By Rob van Alstyne
By Zach McCormick
By Emily Eveland
By Jack Spencer
By Michael Madden
By Reed Fischer
By Emily Weiss
By Emily Weiss
Industrial Strength Sundays
Sundays are a day of prayer--not just for the pious Christian but also for the Twin Cities club owner. Pity the poor soul charged with filling a room with bodies on the night most locals are winding down for that 7:00 a.m. alarm. Desperation and innovation can become indistinguishable from a distance; hence experiments like Industrial Strength Sundays at Gator's in the Mall of America, the gothic dance night Bloomington never knew it needed.
Located on the upper east side of the mall (E408), the well-trafficked bar has a spring-break motif, with fake tropical drink stands, a Top 40 dance soundtrack, and as many drink specials as drinks. One wall even bears a ten-foot-tall picture of the club's namesake reptile wearing sunglasses and Bermuda shorts and brandishing some tropical cocktail. Perhaps the black-lipstick set finds this suburban pickup sanctuary comforting in the wake of the post-Columbine anti-goth freakout.
Dim lighting conceals much of the bar's décor on Sundays, when DJs Craig Boyte and Ryanna spin the sort of hard techno you might hear at Ground Zero's Bondage A Go-Go night. There are always at least a few dancers on the floor throughout the night that I visit--a few more when the DJs indulge the crowd with an old Cure hit. Most of the patrons are dressed in their black-Sunday best, decked out in raven leather or latex, donning sunglasses, and displaying facial tattoos.
The sparse crowd (fifty or so, on a typical night) isn't going to make the bartender's next house payment, but the goths' social warmth at least belies the color scheme of their duds. Maligned as monster Satanists in the media, they seem pretty relaxed about the presumed hopelessness of it all, flitting off to the corner to shoot advancing zombies in the House of Death video game. In the men's room, two guys stand by the sinks--one wearing a Nine Inch Nails tee, the other sporting a mohawk and a black skirt--amiably comparing notes on how they were turned on to KMFDM. Outside by the bar, a black-clad regular tells me she knows most of the people present and cites several reasons she likes coming out to the mall on Sunday nights. There are the people, of course, and the drink specials. And the DJ even lets you bring your own music to throw into the mix. If this sounds like a modest party thrown in someone's living room, it is, except that the living room is in a massive, mostly abandoned shopping complex built to distract humanity from the utter meaninglessness of its existence. Come to think of it, the coupling of the Mall of America and this particular subculture isn't so confusing.
Red Lights and Poetry, Penumbra Theatre, May 7 and June 4
The rejuvenated Red Lights and Poetry cabaret is also cozy, but in a Baptists-on-a-Sunday-morning sort of way. Started two summers ago in a Northeast Minneapolis warehouse, the event has found a semipermanent home in the Penumbra Theatre in St. Paul, where the now-monthly multiethnic performance night mixes jazz, hip hop, dance, and spoken word in ways you might not expect. During its May 7 incarnation (it will be held again on June 4), the night featured everything from the teenage hip-hop tap dancers called the Tap Twistas to a gospel group that uses sign language, Unthinkable Joy. A fixture of these kinds of events, Truth Maze pushes his poetry-to-a-beat into the realm of jazz-hop, but the creative meat of the evening is pure spoken word. After Nazirah W. Muhammad revs up the crowd with her stark, sharp poems about blackness and womanhood, Thien-Bao Phi takes the stage, alternating between vitriolic rants about Asian self-hatred and poignant flashbacks to childhood.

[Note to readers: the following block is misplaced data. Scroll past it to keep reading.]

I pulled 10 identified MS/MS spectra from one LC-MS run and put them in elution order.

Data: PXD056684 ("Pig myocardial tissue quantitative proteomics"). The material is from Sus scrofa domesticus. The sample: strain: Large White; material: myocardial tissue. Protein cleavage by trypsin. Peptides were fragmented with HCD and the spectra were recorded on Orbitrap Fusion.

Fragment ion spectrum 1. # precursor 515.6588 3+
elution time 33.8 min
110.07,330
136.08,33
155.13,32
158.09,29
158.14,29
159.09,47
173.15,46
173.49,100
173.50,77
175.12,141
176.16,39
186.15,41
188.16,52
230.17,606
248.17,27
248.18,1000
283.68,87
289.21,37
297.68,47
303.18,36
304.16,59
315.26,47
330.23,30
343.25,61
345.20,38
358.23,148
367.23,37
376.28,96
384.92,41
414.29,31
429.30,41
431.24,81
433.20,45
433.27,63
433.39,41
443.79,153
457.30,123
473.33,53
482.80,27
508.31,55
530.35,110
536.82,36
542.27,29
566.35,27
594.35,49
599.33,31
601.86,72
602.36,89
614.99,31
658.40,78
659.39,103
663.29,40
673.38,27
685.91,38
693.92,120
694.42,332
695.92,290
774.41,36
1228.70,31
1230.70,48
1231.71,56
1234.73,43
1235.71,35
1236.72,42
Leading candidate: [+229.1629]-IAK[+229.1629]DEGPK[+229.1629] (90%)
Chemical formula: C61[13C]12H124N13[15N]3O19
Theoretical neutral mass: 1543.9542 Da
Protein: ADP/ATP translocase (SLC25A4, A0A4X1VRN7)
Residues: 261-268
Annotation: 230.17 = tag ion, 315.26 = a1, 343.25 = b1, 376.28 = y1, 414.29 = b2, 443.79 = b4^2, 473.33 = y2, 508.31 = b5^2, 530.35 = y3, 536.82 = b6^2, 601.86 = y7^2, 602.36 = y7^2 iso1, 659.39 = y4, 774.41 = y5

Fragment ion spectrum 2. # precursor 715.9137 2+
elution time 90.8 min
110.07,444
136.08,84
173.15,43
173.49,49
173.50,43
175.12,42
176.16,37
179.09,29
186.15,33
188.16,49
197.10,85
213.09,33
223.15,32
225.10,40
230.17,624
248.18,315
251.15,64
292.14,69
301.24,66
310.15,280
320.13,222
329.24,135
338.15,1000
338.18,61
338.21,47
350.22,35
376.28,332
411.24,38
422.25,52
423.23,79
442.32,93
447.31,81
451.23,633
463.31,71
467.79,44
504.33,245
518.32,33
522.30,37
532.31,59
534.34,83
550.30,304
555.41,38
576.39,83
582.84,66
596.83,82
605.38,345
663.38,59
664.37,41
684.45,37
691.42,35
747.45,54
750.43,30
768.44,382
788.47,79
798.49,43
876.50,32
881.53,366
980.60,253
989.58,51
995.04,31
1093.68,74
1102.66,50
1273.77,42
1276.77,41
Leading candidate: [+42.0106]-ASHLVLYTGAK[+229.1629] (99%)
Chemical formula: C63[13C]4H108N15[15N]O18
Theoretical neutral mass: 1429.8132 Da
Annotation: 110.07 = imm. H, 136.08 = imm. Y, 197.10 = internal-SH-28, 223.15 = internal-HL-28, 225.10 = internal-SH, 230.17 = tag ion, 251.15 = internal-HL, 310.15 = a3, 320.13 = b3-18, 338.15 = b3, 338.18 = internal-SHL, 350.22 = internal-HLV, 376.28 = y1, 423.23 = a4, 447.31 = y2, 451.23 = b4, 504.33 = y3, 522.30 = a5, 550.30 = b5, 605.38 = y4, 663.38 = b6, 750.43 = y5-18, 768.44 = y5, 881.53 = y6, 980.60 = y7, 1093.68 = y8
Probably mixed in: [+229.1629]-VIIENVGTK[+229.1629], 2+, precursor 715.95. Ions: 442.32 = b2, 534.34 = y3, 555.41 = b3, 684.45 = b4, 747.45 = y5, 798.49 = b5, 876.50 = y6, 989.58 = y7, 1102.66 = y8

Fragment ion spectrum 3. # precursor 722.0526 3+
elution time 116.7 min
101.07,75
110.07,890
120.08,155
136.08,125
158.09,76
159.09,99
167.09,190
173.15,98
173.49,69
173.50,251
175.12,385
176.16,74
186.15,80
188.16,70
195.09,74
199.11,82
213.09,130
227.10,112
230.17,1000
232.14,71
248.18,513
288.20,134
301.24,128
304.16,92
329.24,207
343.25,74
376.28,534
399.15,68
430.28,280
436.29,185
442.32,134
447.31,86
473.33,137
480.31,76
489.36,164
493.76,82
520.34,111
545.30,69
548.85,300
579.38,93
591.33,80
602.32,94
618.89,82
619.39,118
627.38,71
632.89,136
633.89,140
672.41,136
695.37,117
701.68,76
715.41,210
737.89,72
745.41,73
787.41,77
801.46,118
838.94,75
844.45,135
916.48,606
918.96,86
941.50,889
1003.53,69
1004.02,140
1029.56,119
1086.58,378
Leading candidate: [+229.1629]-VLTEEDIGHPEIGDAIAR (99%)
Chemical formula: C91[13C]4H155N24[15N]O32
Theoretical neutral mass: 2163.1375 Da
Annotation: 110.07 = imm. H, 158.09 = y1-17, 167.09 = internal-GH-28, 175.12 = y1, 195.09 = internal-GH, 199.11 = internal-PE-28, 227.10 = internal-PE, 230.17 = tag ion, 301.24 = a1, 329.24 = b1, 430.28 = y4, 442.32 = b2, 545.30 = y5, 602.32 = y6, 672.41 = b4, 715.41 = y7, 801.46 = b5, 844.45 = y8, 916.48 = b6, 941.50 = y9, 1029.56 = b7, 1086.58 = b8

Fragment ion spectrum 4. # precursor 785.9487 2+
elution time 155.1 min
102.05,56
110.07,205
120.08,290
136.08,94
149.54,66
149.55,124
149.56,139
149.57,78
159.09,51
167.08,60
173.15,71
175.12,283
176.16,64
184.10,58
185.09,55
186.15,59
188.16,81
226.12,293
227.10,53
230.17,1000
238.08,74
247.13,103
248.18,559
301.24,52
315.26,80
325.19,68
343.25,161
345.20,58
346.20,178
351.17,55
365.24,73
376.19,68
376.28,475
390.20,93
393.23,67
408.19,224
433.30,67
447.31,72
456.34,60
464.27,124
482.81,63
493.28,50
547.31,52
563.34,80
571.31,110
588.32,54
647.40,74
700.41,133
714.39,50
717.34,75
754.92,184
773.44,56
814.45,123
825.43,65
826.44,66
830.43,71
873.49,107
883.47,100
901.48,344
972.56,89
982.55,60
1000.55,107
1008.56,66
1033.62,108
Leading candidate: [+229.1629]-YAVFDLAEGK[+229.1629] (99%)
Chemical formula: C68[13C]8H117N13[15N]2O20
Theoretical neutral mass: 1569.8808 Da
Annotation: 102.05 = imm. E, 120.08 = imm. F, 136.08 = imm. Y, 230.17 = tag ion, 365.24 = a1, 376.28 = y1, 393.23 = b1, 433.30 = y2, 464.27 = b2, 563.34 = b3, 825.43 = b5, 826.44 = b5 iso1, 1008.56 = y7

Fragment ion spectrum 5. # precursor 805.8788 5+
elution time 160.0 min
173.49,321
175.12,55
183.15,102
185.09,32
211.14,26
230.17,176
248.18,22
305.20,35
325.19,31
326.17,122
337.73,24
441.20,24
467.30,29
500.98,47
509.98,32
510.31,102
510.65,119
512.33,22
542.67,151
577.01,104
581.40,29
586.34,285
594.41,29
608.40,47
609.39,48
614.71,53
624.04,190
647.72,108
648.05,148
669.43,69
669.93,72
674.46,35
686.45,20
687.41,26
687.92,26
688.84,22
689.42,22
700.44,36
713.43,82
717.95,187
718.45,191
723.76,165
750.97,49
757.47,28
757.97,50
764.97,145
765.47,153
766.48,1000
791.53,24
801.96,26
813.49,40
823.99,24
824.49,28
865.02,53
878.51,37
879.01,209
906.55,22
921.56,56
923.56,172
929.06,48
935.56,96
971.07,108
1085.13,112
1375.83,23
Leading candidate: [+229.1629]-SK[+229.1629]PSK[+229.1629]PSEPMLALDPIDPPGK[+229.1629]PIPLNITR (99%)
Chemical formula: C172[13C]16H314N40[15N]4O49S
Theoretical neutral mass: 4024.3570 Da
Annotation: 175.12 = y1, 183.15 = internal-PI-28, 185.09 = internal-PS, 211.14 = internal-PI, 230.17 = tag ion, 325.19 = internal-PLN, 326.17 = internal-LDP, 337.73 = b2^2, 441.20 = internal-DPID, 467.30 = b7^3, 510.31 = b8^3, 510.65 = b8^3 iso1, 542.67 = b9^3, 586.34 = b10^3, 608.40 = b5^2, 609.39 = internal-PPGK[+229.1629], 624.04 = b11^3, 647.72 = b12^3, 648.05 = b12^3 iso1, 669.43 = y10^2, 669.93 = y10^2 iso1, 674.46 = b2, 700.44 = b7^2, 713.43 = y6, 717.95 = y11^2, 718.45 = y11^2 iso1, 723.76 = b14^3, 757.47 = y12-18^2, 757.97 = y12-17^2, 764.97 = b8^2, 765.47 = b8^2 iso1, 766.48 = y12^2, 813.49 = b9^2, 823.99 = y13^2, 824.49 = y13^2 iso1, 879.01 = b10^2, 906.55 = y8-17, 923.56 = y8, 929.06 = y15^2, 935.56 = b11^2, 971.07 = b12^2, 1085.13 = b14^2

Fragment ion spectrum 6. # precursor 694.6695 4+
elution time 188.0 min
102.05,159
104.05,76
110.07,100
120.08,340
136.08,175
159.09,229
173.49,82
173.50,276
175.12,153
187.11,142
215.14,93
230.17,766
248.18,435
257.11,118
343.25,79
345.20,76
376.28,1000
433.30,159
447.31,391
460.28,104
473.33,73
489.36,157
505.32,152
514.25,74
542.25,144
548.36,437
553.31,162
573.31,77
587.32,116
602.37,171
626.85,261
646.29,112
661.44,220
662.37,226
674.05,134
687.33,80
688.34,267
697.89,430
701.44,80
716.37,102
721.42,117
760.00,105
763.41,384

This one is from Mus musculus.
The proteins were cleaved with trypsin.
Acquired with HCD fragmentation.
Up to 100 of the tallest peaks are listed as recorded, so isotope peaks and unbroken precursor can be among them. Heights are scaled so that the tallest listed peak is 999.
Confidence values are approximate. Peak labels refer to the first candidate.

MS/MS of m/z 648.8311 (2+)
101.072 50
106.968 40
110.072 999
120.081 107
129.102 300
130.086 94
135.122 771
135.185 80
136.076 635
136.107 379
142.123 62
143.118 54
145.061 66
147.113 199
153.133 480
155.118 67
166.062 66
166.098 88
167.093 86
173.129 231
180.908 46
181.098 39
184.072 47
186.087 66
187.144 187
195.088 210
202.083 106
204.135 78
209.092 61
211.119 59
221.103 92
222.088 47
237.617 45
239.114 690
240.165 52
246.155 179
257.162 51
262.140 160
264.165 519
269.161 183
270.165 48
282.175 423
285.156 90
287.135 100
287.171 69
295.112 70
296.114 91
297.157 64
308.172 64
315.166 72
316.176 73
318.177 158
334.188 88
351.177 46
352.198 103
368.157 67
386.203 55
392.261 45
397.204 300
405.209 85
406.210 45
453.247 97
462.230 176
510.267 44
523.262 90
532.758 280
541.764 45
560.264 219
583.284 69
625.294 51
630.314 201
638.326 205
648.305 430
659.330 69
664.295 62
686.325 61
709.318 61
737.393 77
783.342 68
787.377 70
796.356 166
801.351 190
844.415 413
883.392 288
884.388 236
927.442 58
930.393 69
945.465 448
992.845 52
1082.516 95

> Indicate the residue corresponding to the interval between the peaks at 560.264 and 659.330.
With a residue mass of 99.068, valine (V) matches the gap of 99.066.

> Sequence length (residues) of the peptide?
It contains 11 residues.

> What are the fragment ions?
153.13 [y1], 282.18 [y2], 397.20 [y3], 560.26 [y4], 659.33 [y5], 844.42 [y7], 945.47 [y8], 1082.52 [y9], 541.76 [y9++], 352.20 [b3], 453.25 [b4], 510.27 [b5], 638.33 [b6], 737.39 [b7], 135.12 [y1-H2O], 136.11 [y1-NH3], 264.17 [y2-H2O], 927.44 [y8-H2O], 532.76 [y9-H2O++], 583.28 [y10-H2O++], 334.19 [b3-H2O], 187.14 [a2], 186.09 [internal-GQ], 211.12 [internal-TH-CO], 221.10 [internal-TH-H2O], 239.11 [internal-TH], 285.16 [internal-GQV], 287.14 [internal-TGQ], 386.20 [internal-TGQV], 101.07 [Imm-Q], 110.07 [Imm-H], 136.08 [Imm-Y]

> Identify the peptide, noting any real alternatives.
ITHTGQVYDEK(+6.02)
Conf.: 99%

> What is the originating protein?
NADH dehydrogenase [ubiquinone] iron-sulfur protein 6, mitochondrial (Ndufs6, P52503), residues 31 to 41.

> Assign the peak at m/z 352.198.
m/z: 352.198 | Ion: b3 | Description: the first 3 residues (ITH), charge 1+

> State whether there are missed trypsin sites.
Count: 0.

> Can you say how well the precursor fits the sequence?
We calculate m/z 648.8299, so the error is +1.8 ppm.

This is fiery, unapologetically political identity art--always an endangered breed in this state's porcelain literary climate. The poems demand an immediate, unmeasured response, and the audience gives as good as it gets. Members of the 200-strong, mostly black crowd cry out in agreement with one of Muhammad's fiercest lines about the persistence of slavery. Shouts and mm-hmms continue through the night, in stark contrast to regular poetry slams at Kieran's Irish Pub, where the crowd remains attentive but subdued. With its mix of formats, Red Lights fosters a barroom immediacy and theatrical intimacy that makes for the ideal slam atmosphere. When Muhammad asks the crowd, "Please don't clap just 'cause you feel you have to. I want you to clap when you feel it," a voice shouts back from the darkness, "Feelin' it."
Cold Fusion, May 7
Of course, the need for this kind of communal affirmation extends beyond enclaves of feared goths and oft-ignored poetry slammers. Christian ravers, for their part, are as much a minority in their subculture as they are a majority in the society at large. Perhaps these particular outsiders can find their own refuge in parties like Cold Fusion, one in a continuing series of raves held at the FUSE house in Minneapolis's Phillips neighborhood.
At first glance, this is your typical raver house party. Down in the basement, kids in baggy jeans dance wildly under heating ducts and spinning lights. But the two-year-old FUSE (that is, Focused Underground Spiritual Environment) is attempting to reconcile its brand of temperance and faith with the excesses of the rave scene. The most visible sign of this mission is a poster asking partiers to refrain from using alcohol or illicit drugs--which could account for the packs of teenage boys smiling and talking reservedly on couches rather than dancing. The obvious challenge for FUSE is to balance an ethic of abstinence with the hard fact that most people (regardless of subcultural standing) haven't yet learned how to let go without some chemical social lubricant.